This hefty volume, weighing in at almost a thousand pages, was published in 1996 by the Dennis Historical Society. The history of Dennis is presented in seven chronological periods:
- The Firstcomers, 1638-1691
- Wars and whales, 1691-1763
- New country, new town, 1763-1815
- Citizens of the world, 1815-1865
- Steam, wind and fire, 1865-1900
- Wars, wind and more fire, 1900-1945
- The Newcomers, 1945-1993
Although I did not read the complete volume for the purposes of this review, it makes delightful, informative, and compelling reading. Here are some of the passages that caught my attention: agricultural and marriage practices of the native Indian populations, the arrival of the Quakers, the life of minister Josiah Dennis after whom the town is named, local son Reuben Hall being captain of one of the vessels raided in the Boston Tea Party, the development of the salt-making business after the Revolutionary War, and the fire of May 1900 that destroyed several homes and threatened the entire village. The degree to which the history of the town is caught up in wars (with the Indians, the French, the British, the South, and Europe) is striking.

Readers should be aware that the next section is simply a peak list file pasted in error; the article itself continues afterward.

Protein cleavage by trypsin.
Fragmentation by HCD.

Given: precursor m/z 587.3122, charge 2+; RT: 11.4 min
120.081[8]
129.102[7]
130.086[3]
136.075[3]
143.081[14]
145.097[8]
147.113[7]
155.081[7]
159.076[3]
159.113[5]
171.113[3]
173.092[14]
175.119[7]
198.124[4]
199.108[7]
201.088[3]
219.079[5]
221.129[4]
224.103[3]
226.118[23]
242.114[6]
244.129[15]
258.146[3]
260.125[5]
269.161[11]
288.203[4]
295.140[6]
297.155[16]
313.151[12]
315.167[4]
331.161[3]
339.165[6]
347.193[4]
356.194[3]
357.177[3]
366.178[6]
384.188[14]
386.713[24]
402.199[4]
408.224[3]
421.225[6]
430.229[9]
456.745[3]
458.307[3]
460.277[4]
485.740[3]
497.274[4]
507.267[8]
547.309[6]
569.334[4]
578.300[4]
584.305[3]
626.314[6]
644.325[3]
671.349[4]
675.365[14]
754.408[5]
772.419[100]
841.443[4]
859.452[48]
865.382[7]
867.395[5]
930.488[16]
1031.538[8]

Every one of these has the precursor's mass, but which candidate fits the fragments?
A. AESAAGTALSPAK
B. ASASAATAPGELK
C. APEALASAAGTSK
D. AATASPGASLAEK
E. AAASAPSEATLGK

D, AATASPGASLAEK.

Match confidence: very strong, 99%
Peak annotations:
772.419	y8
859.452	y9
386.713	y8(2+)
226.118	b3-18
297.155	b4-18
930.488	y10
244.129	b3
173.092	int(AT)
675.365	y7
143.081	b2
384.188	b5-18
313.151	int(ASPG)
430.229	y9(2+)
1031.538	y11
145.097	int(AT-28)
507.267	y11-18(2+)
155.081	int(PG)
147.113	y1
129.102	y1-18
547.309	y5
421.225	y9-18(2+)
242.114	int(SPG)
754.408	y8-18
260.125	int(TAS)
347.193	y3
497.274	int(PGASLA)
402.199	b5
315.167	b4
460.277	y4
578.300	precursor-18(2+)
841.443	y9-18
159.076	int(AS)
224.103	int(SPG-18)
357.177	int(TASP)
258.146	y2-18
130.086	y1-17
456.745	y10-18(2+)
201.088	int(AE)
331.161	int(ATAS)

This impressive work of scholarship is worthy of study by anyone interested in the history of the town of Dennis and of the Cape generally. It is rounded out by appendices covering colonial documents and lists, Dennis citizens in military services, and a number of post-colonial town documents. Extensive notes cover the text and illustrations. A select bibliography and an index covering both names and subjects enhance the usefulness of the volume. We hope you will come enjoy this and other resources at the Society's Genealogy Room in Dennisport.